Since Alex died, Amy has campaigned to educate parents and children about the risks of counterfeit pills. She recently sent Snap’s CEO Evan Spiegel a letter co-signed by the parents of six other young people who died from taking counterfeit pills bought through Snapchat.

“Snapchat is an accomplice,” Amy said.

According to the company’s latest transparency report, it removed 5.5 million pieces of content violating its guidelines throughout 2020, of which 427,000 pieces of content fell under the “regulated goods” policies, which includes drugs and firearms. More than 5.5 billion Snaps are posted to Snapchat every day.

The letter called for the company to proactively refer reported drug dealers to law enforcement, rather than simply deleting their accounts. It also asked Snapchat to be more transparent about how it’s responding to the problem and to treat law enforcement requests for information with more urgency.

“It’s a matter of life and death,” Neville said. “I can’t save Alex, but I have to save these other kids.”

Daniel Puerta-Johnson

Age 16, Santa Clarita, California

Jaime Puerta found his 16-year-old son Daniel unconscious in bed in their home in Santa Clarita, California, in April 2020. Daniel, who Jaime described as “very charismatic” with lots of friends, had taken just half of what he thought was an OxyContin pill that Puerta believes his son bought through Snapchat.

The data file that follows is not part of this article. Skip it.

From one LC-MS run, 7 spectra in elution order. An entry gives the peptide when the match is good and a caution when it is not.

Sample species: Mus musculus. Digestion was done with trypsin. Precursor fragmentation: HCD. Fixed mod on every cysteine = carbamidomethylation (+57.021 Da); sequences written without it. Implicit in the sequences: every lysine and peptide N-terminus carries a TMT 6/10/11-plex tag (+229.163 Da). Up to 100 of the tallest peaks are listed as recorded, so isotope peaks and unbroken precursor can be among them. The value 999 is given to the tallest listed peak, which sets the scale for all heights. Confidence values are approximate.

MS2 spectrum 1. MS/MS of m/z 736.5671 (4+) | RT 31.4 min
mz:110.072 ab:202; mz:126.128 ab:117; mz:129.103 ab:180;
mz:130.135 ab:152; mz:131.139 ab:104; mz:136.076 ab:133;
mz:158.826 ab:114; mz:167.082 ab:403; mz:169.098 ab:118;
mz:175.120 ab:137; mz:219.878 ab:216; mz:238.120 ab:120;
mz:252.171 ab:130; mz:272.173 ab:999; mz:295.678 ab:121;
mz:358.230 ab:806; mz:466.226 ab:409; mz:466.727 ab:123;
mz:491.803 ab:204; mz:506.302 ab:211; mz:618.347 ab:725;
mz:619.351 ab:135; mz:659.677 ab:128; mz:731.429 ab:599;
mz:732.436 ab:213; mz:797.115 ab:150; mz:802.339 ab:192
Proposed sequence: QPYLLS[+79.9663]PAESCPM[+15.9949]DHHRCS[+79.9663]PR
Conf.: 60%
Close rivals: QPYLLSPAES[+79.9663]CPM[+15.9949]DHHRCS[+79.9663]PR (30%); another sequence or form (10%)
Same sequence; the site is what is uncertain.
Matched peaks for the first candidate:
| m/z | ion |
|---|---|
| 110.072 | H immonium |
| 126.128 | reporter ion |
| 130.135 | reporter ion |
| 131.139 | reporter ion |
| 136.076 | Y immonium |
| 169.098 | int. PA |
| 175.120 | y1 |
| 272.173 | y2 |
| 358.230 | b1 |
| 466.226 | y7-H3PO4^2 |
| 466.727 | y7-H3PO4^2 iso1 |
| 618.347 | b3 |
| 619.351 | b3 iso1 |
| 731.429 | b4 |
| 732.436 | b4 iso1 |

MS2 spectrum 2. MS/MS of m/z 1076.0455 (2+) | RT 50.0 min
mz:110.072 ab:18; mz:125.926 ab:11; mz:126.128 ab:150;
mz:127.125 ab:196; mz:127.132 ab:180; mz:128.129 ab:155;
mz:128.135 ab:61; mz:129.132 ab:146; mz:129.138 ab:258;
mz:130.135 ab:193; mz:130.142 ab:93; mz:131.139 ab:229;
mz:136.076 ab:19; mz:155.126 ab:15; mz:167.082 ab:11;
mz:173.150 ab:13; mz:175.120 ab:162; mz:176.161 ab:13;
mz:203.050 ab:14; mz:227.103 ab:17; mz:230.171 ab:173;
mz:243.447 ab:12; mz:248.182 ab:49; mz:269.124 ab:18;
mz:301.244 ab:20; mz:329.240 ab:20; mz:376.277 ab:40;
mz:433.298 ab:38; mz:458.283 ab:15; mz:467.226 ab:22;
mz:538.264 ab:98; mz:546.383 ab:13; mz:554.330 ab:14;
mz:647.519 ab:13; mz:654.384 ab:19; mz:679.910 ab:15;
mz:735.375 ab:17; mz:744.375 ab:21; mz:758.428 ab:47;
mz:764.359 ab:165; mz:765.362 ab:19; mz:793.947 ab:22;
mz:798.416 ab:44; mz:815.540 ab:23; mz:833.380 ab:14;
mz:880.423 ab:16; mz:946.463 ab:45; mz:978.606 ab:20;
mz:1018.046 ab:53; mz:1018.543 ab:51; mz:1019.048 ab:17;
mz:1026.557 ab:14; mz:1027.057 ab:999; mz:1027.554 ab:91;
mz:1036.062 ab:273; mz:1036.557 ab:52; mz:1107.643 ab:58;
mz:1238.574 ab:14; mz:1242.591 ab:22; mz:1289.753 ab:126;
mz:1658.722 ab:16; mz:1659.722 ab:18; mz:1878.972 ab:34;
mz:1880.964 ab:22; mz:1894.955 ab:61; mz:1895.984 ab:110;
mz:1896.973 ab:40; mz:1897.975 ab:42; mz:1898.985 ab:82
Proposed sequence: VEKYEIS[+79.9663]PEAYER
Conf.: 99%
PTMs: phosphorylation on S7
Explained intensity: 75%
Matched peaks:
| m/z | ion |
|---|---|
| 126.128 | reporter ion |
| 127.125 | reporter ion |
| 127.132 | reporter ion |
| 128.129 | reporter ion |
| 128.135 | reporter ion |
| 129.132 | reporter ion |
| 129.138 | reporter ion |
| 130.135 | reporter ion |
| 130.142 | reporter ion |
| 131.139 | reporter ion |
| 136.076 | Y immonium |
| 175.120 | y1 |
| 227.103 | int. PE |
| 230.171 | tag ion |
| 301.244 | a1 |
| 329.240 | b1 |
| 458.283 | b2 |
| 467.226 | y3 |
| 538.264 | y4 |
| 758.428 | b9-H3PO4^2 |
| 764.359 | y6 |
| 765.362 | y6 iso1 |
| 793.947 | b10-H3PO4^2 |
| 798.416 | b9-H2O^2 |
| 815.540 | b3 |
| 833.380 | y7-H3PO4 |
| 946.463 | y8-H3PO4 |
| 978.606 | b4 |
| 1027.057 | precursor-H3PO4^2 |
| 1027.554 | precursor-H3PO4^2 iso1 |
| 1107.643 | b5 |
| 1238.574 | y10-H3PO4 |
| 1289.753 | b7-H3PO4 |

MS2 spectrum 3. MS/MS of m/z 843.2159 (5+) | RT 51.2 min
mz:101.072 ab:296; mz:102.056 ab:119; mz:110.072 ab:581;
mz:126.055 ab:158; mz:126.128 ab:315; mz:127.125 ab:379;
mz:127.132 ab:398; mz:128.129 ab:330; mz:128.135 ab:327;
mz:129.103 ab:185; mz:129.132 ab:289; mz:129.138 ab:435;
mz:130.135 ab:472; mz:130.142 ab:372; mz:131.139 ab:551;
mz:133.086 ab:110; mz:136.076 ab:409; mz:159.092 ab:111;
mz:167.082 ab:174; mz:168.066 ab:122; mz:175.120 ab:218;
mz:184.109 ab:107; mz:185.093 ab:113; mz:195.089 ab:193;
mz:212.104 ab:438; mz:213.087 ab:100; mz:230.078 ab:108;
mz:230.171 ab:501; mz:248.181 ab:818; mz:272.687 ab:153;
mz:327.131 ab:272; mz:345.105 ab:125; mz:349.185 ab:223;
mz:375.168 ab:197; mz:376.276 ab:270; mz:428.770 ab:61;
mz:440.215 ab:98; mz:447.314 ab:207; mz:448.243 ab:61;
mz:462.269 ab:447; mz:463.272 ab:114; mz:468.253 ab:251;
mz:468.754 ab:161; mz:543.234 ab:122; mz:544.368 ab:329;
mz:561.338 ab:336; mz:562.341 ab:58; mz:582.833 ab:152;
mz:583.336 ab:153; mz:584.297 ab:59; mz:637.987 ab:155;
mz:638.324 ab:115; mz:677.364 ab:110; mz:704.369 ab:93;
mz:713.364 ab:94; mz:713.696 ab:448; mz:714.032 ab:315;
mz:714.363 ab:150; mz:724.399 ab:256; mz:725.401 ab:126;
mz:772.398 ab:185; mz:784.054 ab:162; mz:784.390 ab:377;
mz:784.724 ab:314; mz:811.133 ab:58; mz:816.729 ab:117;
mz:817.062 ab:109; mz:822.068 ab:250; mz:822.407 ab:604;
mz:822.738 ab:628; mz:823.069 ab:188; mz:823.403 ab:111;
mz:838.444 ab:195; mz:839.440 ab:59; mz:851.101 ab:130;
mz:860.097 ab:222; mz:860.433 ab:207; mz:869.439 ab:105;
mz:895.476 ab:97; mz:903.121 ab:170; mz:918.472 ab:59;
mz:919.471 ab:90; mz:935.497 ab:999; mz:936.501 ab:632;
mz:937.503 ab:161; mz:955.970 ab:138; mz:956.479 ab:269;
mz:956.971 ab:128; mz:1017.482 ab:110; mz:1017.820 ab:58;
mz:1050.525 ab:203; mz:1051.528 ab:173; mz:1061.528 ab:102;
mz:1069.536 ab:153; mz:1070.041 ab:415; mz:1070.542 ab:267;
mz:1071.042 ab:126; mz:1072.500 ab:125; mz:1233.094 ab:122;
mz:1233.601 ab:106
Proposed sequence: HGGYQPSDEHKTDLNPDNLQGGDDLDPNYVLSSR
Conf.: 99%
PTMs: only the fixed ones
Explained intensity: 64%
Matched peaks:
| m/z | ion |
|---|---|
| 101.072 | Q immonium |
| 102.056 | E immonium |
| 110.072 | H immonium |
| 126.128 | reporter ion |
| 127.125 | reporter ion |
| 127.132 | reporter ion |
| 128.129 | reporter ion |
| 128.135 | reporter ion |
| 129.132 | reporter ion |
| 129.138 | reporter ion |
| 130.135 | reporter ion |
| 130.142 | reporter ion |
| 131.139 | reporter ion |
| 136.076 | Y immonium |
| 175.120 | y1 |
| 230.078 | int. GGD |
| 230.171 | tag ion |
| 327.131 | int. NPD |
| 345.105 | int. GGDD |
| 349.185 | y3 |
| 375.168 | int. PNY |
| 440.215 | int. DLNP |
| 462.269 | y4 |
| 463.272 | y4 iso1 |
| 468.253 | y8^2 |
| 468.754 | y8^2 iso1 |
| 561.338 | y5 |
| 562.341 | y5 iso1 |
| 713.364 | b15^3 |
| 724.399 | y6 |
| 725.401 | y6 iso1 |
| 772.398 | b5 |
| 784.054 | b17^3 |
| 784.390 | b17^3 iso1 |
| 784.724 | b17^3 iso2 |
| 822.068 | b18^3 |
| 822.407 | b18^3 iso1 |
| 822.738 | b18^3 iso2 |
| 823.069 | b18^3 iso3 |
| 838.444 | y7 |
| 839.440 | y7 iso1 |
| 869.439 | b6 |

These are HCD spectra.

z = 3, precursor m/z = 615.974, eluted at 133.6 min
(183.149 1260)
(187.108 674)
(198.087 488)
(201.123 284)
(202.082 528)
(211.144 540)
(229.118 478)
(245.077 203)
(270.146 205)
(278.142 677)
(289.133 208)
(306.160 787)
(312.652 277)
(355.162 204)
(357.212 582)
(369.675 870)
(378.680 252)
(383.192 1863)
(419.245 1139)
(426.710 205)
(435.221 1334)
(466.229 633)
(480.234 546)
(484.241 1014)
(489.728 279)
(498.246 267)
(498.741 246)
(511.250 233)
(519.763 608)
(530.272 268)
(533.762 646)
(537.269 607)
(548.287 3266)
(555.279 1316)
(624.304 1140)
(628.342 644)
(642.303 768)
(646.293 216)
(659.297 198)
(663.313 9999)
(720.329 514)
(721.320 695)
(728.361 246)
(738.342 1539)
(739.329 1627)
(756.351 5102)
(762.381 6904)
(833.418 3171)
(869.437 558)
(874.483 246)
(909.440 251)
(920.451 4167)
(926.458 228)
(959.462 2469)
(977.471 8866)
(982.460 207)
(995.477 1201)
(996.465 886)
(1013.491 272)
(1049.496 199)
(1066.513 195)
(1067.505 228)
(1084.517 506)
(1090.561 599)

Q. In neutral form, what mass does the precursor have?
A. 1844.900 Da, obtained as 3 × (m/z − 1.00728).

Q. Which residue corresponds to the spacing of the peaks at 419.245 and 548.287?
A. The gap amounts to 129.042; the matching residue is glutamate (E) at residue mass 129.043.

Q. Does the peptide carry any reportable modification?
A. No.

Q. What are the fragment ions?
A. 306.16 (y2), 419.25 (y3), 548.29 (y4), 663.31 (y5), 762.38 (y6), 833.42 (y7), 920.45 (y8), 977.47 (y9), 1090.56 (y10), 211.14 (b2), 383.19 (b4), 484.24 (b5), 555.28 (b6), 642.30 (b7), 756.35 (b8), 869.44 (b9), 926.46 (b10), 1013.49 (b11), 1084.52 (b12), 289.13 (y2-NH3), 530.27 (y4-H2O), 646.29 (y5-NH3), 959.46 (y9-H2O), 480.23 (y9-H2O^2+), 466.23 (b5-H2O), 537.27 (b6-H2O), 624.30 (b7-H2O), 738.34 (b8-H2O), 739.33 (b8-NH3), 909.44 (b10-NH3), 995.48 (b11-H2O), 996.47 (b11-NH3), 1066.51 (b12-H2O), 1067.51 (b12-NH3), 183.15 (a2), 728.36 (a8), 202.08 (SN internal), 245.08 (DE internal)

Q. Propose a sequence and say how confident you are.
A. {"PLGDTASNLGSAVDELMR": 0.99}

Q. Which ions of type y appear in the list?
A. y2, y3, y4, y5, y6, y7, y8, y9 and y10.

“I called 911 and they were able to get his heartbeat back,” said Puerta, who thinks Daniel “got bored and wanted to self-medicate” during the pandemic.

Daniel was declared brain dead at Children’s Hospital Los Angeles, and days later, Puerta and Daniel’s mother, Denise Johnson, made the agonizing decision to have Daniel removed from life support.

“He passed away peacefully with his mother in his bed stroking his beautiful blond hair while I was holding his hand,” Puerta said.

When the L.A. county sheriff’s office started to investigate, Puerta said they asked for access to Daniel’s phone and wanted to look at his Snapchat account. Daniel’s parents didn’t have the code. So detectives subpoenaed Snap for Daniel’s account.

Puerta said he’s frustrated by how long Snap takes to respond to law enforcement requests for information, noting that suspected drug dealers evade detection by closing down and opening a succession of accounts.